a guest post by Dorothy Rosby
Humor is subjective. I know this because some people don’t laugh at my hilarious jokes. Dorothy Rosby is a professional humorist (I’ll bet she’d find my jokes funny), and she’s generous enough to share some tricks of the comedic trade. But wait! There’s more. She’s also offering a free copy of her new book ‘Tis the Season to Feel Inadequate. Read about it now. Operators are standing by.
I’ve been writing a humor column for more than twenty years and one of the things I like best about writing humor is that anything goes. You can use devices that are frowned upon in other forms of writing and readers don’t even mind.
I could exaggerate and tell you that one year my over-enthusiastic husband bought a 30-pound turkey and we ate leftovers for a week after Thanksgiving, which is true. Or I could tell you he bought a turkey the size Plymouth Rock and we ate leftovers until the Fourth of July.
I could also understate the situation by saying one year I bought the smallest turkey I could find because I didn’t want leftovers—also true. Or I could say I bought a turkey the size of a Cornish game hen and wound up having to serve hot dogs too.
Readers don’t even mind it when the writer flat out misleads them which is exactly what happens every time they set up a joke. Even when we aren’t writing standard jokes, we frequently set the reader up to expect something then give them something else.
In a column about how we now drink coffee and soda out of containers as big anything our ancestors would have used to carry water from the well, I wrote “Ginormous jugs of caffeine are so portable. Only milk drinkers have it so easy. They can carry a cow.” After the set up, you were probably thinking I’d say jug—unless you live on a dairy farm.
Related to the notion of setting it up, is the fact that the power position in a sentence is at the end of the sentence and the power position in a paragraph is at the end of the paragraph. Whatever is at the end automatically has added emphasis. So when you write humor, you exploit that power spot by placing funniest or strangest part of what you’ve written at the end of the sentence and the funniest sentence at the end of the paragraph.
In a column about marriage. I wrote, “My husband and I do a lot of different activities together. We dance, we camp, we look for his glasses.” If I were to say, “We look for his glasses, we dance, we camp,” it wouldn’t have the same effect.
That example illustrates another humor writing device: the rule of three. We dance and look for his glasses,” isn’t as strong. Neither is “we dance, hike, camp, garden, travel, play badminton and look for his glasses.” Three is magical.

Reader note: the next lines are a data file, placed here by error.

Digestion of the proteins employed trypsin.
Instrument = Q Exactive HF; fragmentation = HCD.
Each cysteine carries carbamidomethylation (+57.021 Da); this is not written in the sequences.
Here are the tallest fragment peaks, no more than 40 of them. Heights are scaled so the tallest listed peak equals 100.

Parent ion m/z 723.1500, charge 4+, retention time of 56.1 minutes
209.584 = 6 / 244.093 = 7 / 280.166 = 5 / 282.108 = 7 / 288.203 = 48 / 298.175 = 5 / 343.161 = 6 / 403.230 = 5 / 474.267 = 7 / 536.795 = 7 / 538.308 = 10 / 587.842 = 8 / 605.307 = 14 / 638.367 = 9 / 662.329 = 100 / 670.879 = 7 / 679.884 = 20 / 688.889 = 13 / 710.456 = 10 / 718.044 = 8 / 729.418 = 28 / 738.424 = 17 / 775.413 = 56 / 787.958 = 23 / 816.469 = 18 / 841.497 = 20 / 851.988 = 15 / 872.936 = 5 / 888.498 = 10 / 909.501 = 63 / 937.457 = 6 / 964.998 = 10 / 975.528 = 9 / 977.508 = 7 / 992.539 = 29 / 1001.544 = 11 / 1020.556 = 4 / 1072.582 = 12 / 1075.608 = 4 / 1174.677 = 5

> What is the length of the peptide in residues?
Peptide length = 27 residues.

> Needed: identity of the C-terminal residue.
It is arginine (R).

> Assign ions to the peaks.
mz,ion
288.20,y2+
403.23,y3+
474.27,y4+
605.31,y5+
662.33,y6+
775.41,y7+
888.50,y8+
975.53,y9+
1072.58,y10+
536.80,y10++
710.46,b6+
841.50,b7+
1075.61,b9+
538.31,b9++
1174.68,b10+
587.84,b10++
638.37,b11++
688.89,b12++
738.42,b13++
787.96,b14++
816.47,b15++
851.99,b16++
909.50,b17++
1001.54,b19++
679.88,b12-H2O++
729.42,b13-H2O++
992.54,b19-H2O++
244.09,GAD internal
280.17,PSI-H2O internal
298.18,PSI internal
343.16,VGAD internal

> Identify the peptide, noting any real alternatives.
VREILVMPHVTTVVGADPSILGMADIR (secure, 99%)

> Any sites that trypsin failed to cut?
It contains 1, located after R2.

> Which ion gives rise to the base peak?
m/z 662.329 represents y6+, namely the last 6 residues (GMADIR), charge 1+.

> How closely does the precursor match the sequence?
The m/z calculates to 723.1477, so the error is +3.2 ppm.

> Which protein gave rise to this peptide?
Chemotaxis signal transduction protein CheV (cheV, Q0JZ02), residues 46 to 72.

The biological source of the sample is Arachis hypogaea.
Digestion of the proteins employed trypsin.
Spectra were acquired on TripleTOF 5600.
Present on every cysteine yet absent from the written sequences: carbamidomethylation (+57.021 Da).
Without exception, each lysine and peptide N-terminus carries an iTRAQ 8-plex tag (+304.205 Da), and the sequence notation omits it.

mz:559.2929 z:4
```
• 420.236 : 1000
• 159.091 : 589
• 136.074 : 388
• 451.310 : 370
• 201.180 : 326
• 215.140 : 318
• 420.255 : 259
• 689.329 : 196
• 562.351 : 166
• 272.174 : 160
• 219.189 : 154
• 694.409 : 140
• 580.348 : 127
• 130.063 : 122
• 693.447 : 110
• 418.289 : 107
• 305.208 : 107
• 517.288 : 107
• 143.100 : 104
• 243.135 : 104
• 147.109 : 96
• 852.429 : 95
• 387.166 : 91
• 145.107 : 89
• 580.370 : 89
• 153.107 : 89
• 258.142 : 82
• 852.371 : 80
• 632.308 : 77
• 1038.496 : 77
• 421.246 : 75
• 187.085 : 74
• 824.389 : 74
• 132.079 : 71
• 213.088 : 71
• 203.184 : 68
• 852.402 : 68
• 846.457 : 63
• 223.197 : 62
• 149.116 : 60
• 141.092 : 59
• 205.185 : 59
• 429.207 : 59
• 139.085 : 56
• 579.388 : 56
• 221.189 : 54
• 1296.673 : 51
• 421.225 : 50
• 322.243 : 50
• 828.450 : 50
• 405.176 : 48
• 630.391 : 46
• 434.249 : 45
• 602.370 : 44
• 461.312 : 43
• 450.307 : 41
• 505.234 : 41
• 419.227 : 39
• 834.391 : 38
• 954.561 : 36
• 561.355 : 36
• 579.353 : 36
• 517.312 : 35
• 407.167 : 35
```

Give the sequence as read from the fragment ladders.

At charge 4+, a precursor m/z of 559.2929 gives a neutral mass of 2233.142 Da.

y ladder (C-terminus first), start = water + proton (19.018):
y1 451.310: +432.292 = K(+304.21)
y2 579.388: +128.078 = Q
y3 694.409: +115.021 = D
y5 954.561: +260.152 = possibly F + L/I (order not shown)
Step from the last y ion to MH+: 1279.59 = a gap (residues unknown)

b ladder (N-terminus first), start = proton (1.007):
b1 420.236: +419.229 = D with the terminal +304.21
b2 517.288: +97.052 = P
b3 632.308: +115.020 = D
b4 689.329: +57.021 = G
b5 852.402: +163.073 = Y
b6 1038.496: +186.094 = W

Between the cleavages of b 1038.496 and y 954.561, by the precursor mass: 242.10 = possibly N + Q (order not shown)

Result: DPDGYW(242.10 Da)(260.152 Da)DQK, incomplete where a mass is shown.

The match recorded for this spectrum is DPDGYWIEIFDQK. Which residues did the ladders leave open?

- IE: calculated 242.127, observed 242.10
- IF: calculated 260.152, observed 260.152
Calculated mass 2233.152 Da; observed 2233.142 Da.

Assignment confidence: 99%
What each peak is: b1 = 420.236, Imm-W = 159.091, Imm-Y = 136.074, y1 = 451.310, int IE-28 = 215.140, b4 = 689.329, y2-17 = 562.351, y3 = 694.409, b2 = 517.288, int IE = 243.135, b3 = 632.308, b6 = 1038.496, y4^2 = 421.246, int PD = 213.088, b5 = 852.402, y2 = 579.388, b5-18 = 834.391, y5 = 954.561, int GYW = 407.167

Similes and metaphors are two of my favorite devices. I’d go so far as to say metaphors and similes are like restrooms when you’re traveling. You should never pass up an opportunity to use one.
In a column about planning family reunions, I said, “families are like cockleburs—they stick together, but they poke each other a little bit too. In a technology column, I said, “I type like I live my life; very fast and with lots of errors.”
Those last few techniques are used in other writing, but here’s one that generally isn’t. As writers, we’re told to avoid clichés and it’s good advice. But clichés can be very funny if you rough them up a bit. Sometimes I expand on them as in the following:
Too many chefs spoil the broth. If you have too many would you send one to my house.
The best thing to wear to work is a smile, but you should wear your pants too.
Laughter is the best medicine, but don’t give up your antibiotics.
Other times I remodel them. For example, in a column about politics, I took the cliché “a few bricks short of a full load,” and changed it to “few chads short of a full ballot.” You couldn’t get away with that in a serious column about politics. But to misuse another cliché, all is fair in love and humor writing.
Christmas comes but once a year; chaos never ends! Happy Halloween, merry Christmas and joyful Lumpy Rug Day. We didn’t make that up. Lumpy Rug Day is celebrated every May 3, though “celebrated” might be too strong a word. It’s the American way to create a celebration for everything, then turn it into a chore or worse, a nightmare. ’Tis the Season to Feel Inadequate is a collection of humorous essays about holidays, special occasions and other times our celebrations make us feel not-so-celebratory. It’s understanding for those who think Christmas form letters can be honest—or they can be interesting. And it’s empathy for anyone who’s ever gotten poison ivy during Nude Recreation Week or eaten all their Halloween candy and had to hand out instant oatmeal packets to their trick-or-treaters.
About the Author
Dorothy Rosby is a syndicated humor columnist and the author of four books of humorous essays. She’s the 2022 global winner of the Erma Bombeck Writers Competition, sponsored in part by the Erma Bombeck Writers Workshop. She lives in the Black Hills of South Dakota, 20 miles from Mount Rushmore, something she’s very proud of though she’s not on it—yet.TIS THE SEASON TO FEEL INADEQUATE Book Tour Giveaway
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